Speaking of Education
I had the privilege of representing APA at the invitation-only conference on "Re-envisioning the PhD" described in this month's cover story. Although it was novel working with national leaders from other disciplines, higher education, industry and funding agencies on issues of graduate education, the concerns expressed sounded very familiar, whether speakers were from anthropology, chemistry or microbiology:
Fewer than half of PhDs across all disciplines go into academic settings; many who go into the academy work in more teaching-intensive settings than those in which they trained. There should be exposure to a wider variety of employment settings and more preparation for teaching.
Graduate students require mentorship in learning to work with other disciplines and in multidisciplinary teams.
Graduate students must not be too narrowly trained. They need breadth in their discipline, but still must be able to "drill down" into a question in depth.
There needs to be more diversity among PhD recipients. The practice in a discipline should inform its science and education.
Doctoral training is taking too long; we risk losing the best and brightest of our citizenry.
Doctoral education should pay more attention to translational (applied) research, technology, societal context and globalization.
We must link institutions of higher education with each other, and with the K12 educational system.
Of particular concern at the conference was the lack of information on the processes of doctoral education and career planning for students. One survey reported that less than half of respondents had a clear understanding of critical mechanics in their program (e.g., duration of enrollment, time spent with advisor, criteria for graduation, funding commitments).
Another noted that 50 percent reported that they had been provided with insufficient information for an informed choice (www.depts.washington.edu/envision/Panel.html). The lack of information on program outcomes was especially highlighted, and it was my opportunity to inform other groups of psychology's efforts to increase "truth in advertising" related to graduate education.
For example, the self-studies submitted to APA's Committee on Accreditation include substantial program outcome information. Although these are confidential documents, programs are required to state their goals and objectives and to provide descriptions that promote informed choice. Programs also have information on graduates' employment, which is not consistently gathered by programs in other disciplines.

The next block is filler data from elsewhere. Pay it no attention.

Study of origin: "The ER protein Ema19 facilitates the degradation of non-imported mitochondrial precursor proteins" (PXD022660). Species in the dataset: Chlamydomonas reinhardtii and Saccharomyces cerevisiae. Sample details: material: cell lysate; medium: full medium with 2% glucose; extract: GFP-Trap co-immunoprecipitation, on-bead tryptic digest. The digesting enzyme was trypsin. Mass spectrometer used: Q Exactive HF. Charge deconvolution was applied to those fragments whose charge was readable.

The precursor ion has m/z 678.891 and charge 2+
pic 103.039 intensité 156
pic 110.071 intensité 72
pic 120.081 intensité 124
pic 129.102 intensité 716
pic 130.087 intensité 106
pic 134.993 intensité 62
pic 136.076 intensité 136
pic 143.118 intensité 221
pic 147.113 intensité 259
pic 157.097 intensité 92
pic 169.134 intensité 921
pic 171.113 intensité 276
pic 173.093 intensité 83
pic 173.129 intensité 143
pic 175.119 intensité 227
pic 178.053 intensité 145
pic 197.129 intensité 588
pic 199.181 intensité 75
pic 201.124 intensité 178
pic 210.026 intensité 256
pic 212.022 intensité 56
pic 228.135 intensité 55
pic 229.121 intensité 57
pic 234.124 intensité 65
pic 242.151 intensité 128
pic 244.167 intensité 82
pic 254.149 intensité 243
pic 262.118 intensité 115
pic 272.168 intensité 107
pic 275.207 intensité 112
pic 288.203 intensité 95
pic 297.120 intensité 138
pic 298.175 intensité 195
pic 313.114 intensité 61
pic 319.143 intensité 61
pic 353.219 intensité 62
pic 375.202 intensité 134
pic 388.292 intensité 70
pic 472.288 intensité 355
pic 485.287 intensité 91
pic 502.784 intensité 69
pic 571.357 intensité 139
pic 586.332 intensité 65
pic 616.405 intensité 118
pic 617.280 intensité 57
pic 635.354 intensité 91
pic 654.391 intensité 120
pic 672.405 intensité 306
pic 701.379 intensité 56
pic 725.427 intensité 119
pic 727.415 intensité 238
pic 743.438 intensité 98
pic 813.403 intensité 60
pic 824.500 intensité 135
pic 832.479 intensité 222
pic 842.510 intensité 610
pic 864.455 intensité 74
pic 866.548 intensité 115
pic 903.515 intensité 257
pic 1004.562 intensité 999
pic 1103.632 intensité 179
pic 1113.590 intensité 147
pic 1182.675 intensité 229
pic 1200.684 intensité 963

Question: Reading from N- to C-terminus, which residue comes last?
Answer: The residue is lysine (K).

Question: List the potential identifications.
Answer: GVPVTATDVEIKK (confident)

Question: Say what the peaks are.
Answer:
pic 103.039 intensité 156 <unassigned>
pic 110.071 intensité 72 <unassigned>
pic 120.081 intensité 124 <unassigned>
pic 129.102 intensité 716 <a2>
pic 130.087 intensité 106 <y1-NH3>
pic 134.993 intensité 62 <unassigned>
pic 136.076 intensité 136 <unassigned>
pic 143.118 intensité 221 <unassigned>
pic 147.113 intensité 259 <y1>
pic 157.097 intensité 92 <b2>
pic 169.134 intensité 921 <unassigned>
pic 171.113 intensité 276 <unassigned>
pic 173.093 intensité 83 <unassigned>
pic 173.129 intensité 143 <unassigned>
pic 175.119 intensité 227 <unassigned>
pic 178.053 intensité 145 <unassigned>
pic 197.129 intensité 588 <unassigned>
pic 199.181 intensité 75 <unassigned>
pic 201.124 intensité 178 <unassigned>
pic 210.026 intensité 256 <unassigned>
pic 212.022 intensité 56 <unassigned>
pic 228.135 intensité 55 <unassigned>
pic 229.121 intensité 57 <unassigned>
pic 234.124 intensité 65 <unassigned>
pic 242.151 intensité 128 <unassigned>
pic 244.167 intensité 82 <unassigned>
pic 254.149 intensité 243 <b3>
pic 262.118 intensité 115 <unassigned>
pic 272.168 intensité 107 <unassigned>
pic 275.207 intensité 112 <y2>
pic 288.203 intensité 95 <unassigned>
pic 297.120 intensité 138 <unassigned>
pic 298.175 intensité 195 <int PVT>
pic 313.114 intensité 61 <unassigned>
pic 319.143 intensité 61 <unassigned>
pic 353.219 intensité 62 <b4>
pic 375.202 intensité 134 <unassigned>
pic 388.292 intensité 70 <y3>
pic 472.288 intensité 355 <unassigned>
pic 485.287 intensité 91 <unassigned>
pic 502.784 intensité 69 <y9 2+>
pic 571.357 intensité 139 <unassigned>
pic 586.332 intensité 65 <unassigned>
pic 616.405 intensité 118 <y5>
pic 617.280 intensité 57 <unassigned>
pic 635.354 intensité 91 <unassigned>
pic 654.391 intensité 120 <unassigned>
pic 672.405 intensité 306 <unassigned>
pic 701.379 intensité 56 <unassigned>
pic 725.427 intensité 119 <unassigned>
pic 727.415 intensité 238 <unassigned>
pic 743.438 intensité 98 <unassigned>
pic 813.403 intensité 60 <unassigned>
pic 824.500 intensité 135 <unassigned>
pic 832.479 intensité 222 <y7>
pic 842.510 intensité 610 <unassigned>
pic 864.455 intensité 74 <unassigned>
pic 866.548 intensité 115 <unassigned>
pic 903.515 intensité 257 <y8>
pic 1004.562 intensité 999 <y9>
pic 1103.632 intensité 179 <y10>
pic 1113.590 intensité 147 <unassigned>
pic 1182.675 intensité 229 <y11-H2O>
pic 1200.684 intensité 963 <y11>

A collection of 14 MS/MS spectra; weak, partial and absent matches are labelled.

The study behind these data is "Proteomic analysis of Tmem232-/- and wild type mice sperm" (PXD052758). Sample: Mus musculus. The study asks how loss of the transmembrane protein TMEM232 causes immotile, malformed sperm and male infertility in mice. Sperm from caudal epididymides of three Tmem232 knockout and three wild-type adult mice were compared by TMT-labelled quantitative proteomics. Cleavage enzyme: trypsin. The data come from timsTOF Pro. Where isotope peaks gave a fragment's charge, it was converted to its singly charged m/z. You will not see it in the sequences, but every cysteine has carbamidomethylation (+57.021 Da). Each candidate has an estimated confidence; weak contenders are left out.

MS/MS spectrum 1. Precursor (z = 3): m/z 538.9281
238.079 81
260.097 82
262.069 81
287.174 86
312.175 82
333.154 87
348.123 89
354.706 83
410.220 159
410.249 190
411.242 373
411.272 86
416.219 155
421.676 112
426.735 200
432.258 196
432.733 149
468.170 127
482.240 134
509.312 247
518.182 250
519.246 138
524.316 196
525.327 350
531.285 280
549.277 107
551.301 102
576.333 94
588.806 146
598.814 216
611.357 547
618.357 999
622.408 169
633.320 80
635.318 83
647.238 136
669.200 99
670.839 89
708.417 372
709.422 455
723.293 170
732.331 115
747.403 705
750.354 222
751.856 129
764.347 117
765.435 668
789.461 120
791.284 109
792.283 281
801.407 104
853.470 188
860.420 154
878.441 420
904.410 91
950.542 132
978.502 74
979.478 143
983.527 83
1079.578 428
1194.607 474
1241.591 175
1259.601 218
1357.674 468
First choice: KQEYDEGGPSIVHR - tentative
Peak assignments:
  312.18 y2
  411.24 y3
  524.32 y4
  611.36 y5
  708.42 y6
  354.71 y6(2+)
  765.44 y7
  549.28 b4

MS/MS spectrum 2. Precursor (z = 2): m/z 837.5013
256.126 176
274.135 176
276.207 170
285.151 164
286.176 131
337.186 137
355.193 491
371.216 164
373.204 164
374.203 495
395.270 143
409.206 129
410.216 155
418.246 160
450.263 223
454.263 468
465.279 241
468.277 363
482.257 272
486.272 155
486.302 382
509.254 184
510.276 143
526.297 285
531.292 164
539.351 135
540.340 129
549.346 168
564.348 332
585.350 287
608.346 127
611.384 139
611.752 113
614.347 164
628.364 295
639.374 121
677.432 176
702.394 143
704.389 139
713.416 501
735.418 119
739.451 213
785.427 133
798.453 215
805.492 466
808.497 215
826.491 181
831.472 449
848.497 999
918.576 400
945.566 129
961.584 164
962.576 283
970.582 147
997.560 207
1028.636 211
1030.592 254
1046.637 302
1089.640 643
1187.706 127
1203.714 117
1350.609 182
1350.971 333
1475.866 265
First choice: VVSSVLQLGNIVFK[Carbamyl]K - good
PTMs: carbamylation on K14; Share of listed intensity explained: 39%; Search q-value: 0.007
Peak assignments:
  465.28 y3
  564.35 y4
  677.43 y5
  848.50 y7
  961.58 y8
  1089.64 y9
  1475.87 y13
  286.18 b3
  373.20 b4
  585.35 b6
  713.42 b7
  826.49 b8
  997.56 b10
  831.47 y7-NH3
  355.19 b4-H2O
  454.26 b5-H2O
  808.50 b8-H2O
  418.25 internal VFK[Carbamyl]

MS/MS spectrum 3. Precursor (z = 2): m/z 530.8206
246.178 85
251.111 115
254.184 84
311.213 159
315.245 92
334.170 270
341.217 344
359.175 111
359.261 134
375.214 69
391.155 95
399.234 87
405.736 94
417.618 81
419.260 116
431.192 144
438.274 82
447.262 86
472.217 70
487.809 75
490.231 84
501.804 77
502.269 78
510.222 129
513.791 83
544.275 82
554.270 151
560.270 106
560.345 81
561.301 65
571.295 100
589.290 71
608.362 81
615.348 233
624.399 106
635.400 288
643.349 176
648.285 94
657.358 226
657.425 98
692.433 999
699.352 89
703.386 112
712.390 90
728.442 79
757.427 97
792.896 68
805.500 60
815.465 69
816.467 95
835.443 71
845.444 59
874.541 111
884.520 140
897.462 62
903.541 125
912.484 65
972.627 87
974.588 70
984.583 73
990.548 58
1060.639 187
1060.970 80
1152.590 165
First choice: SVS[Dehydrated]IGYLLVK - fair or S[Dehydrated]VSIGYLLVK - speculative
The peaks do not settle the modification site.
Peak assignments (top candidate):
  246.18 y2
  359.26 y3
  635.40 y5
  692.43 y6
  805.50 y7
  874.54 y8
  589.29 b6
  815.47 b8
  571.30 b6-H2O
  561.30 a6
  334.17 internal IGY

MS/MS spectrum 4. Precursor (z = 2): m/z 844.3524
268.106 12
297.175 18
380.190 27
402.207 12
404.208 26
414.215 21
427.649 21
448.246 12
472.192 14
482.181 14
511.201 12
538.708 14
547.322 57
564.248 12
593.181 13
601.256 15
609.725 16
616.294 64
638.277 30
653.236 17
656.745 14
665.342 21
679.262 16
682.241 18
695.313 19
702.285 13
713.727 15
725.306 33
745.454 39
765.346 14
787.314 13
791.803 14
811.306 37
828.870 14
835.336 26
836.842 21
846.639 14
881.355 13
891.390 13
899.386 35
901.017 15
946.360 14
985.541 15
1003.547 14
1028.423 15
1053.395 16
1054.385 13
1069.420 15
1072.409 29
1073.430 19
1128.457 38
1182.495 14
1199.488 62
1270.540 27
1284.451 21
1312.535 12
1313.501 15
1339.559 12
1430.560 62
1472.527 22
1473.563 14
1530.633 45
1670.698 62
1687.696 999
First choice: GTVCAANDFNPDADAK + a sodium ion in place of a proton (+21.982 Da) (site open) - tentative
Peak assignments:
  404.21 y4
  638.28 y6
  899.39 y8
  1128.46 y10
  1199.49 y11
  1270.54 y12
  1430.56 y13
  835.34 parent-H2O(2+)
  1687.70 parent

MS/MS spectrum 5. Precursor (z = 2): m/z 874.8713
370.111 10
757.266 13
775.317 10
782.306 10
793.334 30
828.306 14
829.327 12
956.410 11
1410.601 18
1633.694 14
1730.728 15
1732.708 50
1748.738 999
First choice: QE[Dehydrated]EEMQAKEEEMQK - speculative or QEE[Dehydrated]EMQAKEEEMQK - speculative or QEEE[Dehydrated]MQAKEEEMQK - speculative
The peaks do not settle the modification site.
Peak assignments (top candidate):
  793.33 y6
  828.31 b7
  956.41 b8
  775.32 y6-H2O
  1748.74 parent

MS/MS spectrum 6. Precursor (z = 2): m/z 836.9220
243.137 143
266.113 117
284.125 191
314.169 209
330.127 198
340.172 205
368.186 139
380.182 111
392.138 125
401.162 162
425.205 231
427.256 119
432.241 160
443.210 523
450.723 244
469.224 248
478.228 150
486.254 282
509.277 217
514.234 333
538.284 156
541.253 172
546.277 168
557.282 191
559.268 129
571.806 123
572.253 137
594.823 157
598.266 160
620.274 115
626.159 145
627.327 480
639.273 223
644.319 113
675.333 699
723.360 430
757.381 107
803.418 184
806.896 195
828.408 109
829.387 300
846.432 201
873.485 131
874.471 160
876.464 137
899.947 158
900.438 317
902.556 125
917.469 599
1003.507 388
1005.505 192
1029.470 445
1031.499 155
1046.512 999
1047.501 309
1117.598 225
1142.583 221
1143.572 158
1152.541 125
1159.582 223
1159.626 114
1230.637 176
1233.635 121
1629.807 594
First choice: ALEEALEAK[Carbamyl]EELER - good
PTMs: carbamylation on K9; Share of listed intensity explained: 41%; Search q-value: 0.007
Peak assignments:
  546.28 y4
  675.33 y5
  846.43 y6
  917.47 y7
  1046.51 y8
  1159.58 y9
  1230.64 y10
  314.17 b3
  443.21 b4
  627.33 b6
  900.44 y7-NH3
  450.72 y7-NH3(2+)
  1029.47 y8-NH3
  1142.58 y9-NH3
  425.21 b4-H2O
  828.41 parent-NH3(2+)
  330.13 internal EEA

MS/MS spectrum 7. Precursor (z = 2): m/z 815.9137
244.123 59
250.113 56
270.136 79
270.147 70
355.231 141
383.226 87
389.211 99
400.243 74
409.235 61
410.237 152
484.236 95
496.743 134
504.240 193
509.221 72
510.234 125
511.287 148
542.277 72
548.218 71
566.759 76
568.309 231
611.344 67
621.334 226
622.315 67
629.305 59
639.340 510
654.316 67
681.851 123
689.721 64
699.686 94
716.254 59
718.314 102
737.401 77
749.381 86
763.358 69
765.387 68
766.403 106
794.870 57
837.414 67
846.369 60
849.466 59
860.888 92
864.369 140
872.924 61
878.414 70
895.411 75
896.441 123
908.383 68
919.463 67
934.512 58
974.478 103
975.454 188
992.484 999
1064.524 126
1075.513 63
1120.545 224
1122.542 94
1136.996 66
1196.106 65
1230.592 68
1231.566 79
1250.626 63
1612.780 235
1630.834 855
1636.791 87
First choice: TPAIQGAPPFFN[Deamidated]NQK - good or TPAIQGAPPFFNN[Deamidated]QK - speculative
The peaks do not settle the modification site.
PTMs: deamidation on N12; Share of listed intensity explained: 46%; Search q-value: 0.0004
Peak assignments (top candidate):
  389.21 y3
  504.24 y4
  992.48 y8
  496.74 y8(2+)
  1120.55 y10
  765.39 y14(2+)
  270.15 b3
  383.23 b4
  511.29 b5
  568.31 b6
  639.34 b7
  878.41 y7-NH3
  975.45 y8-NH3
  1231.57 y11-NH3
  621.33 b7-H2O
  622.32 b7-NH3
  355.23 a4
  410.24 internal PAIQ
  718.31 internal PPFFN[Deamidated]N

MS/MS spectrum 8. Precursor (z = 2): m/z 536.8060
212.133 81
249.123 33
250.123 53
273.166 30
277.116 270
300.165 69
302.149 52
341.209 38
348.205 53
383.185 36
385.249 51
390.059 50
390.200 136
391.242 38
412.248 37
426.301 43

As another example, the Council of University Directors of Clinical Psychology (CUDCP) has endorsed resolutions regarding "truth in advertising" over the past decade. In fact, CUDCP members voted to "develop mechanisms for systematic provision of program-specific and aggregate data to potential doctoral program applicants and the public." Member programs are to publicly report information such as the number of internship applicants, the number accepted on Match Day, those placed, those at accredited internships and in funded positions, the number of students completing the program, the average number of years to completion and percentage with publications.
Participants in the 1997 National Working Conference on Supply and Demand sponsored by APA and the Association of Psychology Postdoctoral and Internship Centers also emphasized the need for more public data regarding graduate education. Yet to date, the major source of public program-specific information (in addition to program brochures and Web sites) has been APA's Graduate Study in Psychology. Moreover, the bulk of available information consists of statements of goals, descriptions of "input variables" (e.g., the number of applications, average GRE scores) and description of "process variables" (e.g., availability of financial aid, faculty research areas, clinical training sites).
I believe that the trend toward more public disclosure of program outcomes has only just begun. Although parts of organized psychology might be ahead of other disciplines in initiating proposals, we are only in the initial stages. Consumers are increasingly interested in program-specific information regarding debt incurred, postgraduate employment, initial salaries and student satisfaction. If we collect data relevant to psychology, there will also be databases for interested researchers to develop knowledge that can inform our educational practices. If we ignore this trend, information will become available anyway, but perhaps in a less systematic form, since it is what students want. For example, the National Association of Graduate Professional Students just completed its satisfaction survey supported by the Alfred P. Sloan Foundation. Results from 32,000 respondents in more than 5,100 doctoral programs will be posted this fall (www.survey.nagps.org) and will "allow comparisons between departments within a field." I counted many psychology departments that had the requisite 10 respondents; how representative those respondents are is unknown. It seems timely that graduate education and training groups in psychology address the complex issues of program outcomes as well.
Note from APA: The appearance of advertisements for educational programs on this site does not constitute endorsement by APA. Programs that describe themselves as accredited may be accredited by another body, but are not accredited by APA unless so stated.